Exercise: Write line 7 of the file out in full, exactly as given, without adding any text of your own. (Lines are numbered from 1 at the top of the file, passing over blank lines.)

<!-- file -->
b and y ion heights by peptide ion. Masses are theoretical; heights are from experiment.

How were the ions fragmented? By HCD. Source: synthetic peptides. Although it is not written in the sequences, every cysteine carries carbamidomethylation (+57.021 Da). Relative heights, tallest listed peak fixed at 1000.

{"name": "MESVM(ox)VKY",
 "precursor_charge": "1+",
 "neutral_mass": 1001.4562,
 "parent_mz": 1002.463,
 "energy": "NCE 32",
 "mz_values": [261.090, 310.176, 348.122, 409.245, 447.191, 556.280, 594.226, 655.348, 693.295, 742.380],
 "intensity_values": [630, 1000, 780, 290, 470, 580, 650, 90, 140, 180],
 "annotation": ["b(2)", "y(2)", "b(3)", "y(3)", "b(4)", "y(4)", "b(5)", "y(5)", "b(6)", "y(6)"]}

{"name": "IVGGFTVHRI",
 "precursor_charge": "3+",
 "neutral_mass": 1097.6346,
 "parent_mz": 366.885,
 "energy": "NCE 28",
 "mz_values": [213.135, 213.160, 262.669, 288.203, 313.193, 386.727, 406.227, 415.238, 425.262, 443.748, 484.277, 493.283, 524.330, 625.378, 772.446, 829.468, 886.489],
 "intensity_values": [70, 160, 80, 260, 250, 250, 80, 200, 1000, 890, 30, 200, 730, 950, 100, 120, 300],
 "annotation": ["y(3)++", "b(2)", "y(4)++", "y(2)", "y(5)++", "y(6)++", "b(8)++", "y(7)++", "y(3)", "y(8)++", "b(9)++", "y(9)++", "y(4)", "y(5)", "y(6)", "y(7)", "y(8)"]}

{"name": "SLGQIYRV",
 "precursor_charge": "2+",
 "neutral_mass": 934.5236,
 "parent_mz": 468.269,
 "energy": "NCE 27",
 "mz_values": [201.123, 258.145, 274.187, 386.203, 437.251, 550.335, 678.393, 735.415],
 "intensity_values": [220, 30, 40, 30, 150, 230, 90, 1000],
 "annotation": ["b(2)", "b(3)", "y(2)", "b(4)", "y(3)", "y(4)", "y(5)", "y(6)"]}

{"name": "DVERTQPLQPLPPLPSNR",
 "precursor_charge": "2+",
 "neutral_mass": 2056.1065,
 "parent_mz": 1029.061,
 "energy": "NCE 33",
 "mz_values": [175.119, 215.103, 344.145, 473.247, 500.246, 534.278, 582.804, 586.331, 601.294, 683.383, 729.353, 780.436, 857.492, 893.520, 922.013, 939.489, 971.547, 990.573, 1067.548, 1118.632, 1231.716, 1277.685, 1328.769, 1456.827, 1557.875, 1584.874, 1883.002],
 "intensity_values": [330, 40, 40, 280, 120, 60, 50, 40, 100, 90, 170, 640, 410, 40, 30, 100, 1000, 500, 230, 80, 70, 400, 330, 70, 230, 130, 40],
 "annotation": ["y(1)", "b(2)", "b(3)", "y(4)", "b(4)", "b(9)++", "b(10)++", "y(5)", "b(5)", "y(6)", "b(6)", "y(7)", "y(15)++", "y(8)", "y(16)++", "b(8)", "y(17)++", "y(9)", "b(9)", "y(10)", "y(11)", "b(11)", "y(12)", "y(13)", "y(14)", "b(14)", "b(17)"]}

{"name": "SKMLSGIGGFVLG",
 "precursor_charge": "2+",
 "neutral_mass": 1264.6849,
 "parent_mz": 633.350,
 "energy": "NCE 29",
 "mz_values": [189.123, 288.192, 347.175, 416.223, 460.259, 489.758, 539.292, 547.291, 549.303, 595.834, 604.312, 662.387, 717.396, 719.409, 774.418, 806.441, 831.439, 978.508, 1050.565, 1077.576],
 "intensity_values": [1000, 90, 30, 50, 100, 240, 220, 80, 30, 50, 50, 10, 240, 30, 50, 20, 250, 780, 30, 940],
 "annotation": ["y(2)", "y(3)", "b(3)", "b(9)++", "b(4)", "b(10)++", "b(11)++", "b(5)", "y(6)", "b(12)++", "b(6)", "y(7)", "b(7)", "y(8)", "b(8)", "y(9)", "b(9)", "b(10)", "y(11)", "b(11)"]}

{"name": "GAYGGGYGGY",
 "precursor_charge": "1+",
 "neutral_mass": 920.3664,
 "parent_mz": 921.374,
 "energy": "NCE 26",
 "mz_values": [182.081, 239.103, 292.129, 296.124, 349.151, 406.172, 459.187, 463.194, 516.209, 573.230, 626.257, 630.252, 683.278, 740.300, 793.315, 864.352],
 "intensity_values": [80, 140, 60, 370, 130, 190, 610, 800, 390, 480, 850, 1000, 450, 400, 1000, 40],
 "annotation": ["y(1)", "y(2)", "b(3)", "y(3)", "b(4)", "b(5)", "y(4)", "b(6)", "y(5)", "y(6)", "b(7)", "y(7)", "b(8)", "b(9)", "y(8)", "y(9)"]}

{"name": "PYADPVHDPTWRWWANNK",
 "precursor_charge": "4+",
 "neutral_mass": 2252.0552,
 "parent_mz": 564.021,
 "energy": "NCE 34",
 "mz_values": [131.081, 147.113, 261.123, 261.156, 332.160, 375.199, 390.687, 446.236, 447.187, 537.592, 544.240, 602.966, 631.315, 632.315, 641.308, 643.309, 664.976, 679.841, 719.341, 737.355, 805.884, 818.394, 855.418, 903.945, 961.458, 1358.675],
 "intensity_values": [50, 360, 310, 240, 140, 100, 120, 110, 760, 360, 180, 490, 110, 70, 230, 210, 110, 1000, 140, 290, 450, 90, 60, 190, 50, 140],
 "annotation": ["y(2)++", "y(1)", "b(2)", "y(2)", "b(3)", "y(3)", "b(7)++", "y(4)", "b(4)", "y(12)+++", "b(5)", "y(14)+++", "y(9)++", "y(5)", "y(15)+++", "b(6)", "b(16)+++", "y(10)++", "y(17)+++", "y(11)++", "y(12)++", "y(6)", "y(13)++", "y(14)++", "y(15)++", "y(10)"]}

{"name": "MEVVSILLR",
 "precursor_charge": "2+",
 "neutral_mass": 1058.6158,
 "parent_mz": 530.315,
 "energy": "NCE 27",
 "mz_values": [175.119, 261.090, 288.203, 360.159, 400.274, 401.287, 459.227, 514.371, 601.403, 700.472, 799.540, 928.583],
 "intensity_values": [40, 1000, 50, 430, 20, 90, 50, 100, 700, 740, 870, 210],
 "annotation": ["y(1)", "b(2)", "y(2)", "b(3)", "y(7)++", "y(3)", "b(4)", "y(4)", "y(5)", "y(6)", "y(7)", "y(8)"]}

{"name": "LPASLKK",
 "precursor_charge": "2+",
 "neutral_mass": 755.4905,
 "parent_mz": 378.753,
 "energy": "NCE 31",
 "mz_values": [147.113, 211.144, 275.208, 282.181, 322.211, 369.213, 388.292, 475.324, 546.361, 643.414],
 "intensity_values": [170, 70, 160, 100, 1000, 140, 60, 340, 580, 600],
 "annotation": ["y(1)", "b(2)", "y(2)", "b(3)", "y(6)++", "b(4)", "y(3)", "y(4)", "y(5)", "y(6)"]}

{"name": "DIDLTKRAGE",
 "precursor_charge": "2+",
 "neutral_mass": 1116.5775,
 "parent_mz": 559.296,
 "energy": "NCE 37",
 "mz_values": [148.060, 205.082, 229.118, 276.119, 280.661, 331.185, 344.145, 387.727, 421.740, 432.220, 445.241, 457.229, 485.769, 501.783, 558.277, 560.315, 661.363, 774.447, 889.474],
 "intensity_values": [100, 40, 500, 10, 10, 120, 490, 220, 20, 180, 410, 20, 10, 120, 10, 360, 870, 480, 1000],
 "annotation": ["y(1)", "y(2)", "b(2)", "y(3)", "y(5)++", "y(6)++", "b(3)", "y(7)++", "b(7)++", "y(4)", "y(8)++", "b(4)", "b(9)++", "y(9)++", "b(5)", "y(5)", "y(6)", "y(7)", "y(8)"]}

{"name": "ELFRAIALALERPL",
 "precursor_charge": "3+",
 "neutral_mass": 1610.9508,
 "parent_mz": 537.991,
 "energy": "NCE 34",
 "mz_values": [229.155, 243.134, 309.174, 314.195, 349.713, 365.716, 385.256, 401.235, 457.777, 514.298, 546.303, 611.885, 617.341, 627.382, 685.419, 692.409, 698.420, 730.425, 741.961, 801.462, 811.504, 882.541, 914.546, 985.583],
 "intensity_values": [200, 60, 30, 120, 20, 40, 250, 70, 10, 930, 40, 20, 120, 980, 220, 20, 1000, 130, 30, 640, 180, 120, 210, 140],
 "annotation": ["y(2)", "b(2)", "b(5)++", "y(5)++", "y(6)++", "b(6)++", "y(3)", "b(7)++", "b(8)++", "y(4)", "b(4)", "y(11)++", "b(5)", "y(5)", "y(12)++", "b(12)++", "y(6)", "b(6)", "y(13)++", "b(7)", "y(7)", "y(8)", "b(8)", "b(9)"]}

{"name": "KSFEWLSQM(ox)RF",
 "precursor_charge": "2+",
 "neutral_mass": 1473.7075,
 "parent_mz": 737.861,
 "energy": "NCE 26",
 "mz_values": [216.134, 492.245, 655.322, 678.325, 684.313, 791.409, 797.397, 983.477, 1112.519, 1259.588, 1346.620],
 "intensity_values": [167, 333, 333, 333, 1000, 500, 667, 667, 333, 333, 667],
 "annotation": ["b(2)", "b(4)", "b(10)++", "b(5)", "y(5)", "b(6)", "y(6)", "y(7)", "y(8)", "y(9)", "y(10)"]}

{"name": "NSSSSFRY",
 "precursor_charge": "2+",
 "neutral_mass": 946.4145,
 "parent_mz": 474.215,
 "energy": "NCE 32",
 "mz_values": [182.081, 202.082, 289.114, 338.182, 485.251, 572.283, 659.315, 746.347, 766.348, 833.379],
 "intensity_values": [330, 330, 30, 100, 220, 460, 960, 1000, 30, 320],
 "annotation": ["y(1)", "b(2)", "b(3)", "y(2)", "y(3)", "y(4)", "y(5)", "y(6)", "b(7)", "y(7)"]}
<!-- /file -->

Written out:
 "energy": "NCE 32",